A Guide To Actually Completing A Contest Storygame

by Mystic_Warrior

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Today, I stand at the edge of the cliff, watching as the Pit of Shame feeds on more despondent souls. Though the atmosphere here is bleak, I can’t help but notice the new victor being crowned just a few strides away.  What a stark contrast there is between the celebrations and the captivities! Yet, there is still a shiver in my bones as I think about how close I was to being consumed by the darkness. Had I been just a few steps behind or even a second slower, wouldn’t I be on the other side of the border?

Therefore, I decided to write a guide for anyone who may need it. Having escaped the Pit of Shame six times now, I notice several patterns each time a contest occurs. They are written here, along with some observations and tips. It is my hope that this would somehow get to you, dear reader, and it would guide you out of the bottomless Pit.

To Join Or Not To Join?

It is, by no means, necessary to join every contest that appears on the forum. Some of you may prefer writing your storygames over the course of several months or a year, and that’s completely alright. However, contests do have their benefits: if you’re the type of person who is motivated by deadlines or just wants a way to earn some pointless points, contests could be rather useful. I, for one, cannot bring myself to complete a storygame without procrastinating unless I’m faced with the threat of being publicly named and shamed on the CYS Pit of Shame.

While there are no prerequisites required for joining a contest, here is a list of questions to ask yourself before joining. If your answer to every single question is ‘no’, I strongly suggest you steer clear of contests for a while.

  1. Have you read at least 1 high-ranked storygame on CYS?
  2. Have you used/ tested out the CYS editor before?
  3. Do you have any experience in writing?
  4. Do you know what a storygame is?

Chances are, most of you answered ‘yes’ to the above questions. Despite the aforementioned questions' usefulness in determining whether you are capable of writing a contest storygame, it does not leave much room for personal preferences. If you’re still contemplating whether or not you should join a contest, here are some questions to ask yourself.

  1. Would you realistically be able to set aside enough time for writing?
  2. Are you willing to write a whole storygame on this theme?
  3. Do you have any ideas for storygames you can write for this contest?
  4. Do you honestly want to join this contest?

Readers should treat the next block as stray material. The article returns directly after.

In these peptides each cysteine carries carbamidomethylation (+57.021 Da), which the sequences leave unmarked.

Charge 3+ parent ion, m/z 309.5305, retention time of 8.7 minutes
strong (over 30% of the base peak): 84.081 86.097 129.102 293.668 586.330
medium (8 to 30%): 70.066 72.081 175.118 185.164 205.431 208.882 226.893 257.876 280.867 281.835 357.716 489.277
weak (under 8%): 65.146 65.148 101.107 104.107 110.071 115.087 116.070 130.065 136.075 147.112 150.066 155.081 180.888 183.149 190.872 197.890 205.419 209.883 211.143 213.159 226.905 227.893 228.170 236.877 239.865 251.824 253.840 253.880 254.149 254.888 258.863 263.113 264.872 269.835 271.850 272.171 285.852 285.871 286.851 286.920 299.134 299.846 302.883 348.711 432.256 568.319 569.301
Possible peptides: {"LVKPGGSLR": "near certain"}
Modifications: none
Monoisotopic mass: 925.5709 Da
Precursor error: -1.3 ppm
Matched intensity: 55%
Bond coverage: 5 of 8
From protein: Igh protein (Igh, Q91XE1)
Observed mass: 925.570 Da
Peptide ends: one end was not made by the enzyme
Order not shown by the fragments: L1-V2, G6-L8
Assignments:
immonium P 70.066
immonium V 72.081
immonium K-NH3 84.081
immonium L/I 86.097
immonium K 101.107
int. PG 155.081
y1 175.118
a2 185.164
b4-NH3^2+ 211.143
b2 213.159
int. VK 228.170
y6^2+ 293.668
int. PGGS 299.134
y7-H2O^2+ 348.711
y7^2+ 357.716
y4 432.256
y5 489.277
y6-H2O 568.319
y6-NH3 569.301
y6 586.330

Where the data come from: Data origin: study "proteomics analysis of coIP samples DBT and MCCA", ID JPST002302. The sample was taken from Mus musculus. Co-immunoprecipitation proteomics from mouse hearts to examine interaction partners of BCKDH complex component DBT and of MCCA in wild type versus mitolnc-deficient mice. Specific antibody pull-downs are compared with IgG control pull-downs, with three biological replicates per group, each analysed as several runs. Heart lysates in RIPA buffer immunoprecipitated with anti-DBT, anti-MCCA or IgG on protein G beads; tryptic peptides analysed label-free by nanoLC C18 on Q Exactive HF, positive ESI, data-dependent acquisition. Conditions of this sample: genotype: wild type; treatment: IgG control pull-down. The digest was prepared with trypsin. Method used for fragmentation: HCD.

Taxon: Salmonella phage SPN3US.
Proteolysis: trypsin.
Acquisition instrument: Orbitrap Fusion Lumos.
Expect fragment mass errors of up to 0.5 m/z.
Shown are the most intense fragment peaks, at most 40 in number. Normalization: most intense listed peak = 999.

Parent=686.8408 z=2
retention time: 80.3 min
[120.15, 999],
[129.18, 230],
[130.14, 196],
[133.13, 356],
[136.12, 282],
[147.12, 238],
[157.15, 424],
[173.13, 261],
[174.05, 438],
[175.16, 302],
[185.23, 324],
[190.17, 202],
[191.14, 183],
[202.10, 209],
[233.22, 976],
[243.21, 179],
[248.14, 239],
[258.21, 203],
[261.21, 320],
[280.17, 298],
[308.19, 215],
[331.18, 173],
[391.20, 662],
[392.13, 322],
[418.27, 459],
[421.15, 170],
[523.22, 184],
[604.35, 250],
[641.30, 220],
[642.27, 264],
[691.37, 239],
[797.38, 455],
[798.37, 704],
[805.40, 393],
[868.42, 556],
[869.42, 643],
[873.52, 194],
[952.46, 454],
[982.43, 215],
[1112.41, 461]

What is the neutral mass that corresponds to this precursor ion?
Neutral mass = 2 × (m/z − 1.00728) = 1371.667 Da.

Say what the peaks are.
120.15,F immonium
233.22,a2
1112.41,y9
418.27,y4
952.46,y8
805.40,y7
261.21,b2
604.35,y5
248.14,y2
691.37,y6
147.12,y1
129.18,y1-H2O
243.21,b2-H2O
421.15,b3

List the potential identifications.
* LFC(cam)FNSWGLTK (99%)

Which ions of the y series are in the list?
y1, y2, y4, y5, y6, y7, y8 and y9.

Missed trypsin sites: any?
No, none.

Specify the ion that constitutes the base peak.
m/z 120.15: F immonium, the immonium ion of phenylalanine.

Hopefully, you’ll now have a better idea of whether you ought to join an upcoming contest. But of course, if you want to enter a contest in spite of your answers or throw caution to the wind, by all means, do as you prefer. This is merely a guide, not an instruction manual. There is also the option of writing your storygame before entering the contest, although I'll advise you not to use that technique more than once.

The next segments would only be useful if you’ve decided to join the contest (or were forced by a mod to do so), so read on if you desire.

After Joining

While it may not seem like it, the first few days are crucial. Yes, it may be tempting to forget about the contest until a closer date, but if you truly want to do well, here are a few tips that could help.

The ‘Free Trial Run’ period
There are two points in every contest where my motivation levels are the highest—the beginning, and the end. The reason for the latter is obvious. As for the former? Thrilled by your brand-new plot concept and fuelled by the prospect of beating your competitors to pulp, you will have more than enough motivation to keep you going. Your fingers would frantically tap against the keyboard as you weave a web of words. Make the most of these inspired moments and use them to the best of your ability. After all, motivation isn’t always easy to come by.

Mini Deadlines
Another tip is to create a list of short deadlines. Most of the time, people scramble to the finish line with a rushed storygame at the last moment due to lack of self control and an uncontrollable urge to procrastinate. Try to avoid this if possible. If you're the type to outline, separate your story into segments: for a longer gauntlet/ bottleneck story, this could be aiming to complete chapter 1 by the second week; for a cave-of-time storygame, your goal could be finishing one of the main paths within the first month. By setting closer deadlines, you can track your progress easily and ensure that you’re writing consistently. If you can’t be sure you’ll keep them, ask CYS members to hold you accountable. Maybe even ask a mod to take your points away if you fail: I’m sure they’ll be more than happy to do so. (Now that I have the power to do so, if you'd like to, reach out to me and I'll steal your points if you don't reach your mini deadlines).

Write Consistently